Our learners get new ideas in areas in which they have an interest and build skills to make them work. They can think “outside the box” to get innovative ideas and persevere to develop them.
Creative Thinking involves the generation of ideas and concepts that are novel and innovative, reflection on their value to the individual or others, and the development of chosen ideas and concepts from thought to reality. Our learners participate in the District Science and Innovation Fair – providing them the opportunity to develop the skills, processes, attitudes, and scientific habits of mind that allow them to pursue their own inquiries using scientific methods. In this example, students are working to develop a glove that acts as assistive technology – providing the wearer with additional grip strength.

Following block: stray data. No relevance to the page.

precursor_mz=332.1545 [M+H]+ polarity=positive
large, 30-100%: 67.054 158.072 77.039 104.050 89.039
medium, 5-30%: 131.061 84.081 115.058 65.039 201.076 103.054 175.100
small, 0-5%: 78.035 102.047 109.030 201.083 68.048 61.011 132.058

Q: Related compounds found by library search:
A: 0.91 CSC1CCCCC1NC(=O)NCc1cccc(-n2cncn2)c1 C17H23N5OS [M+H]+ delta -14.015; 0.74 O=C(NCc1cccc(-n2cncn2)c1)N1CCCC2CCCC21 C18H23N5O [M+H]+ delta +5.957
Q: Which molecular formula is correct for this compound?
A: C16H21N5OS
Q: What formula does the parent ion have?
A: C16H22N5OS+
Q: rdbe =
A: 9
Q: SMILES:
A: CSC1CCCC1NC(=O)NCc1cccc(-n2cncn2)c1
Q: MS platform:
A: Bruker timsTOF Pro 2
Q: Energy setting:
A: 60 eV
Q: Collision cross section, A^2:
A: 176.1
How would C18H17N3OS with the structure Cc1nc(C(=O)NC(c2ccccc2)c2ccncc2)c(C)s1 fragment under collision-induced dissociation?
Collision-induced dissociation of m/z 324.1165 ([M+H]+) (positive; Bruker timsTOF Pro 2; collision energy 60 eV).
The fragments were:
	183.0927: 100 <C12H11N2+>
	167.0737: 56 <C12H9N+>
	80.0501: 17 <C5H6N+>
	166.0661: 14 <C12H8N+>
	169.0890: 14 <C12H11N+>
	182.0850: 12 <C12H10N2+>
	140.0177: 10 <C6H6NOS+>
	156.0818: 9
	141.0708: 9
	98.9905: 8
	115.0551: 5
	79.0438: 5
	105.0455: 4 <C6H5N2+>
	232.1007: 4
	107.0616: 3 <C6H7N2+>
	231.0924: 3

Our learners can communicate mathematical thinking in many ways.
In mathematics class students learn different mental math strategies across grade levels. In late primary grades students explore various methods for adding and subtracting; making 10; decomposing; counting on; and relating doubles. Beyond answering an equation, students practice using drawings, manipulatives, and diagrams to demonstrate their problem-solving process and thinking. This communication is a way of sharing ideas and clarifying information. The process of communicating understanding helps build meaning and permanence for the ideas.
Our learners can communicate confidently, using forms and strategies that show attention to their audience and purpose.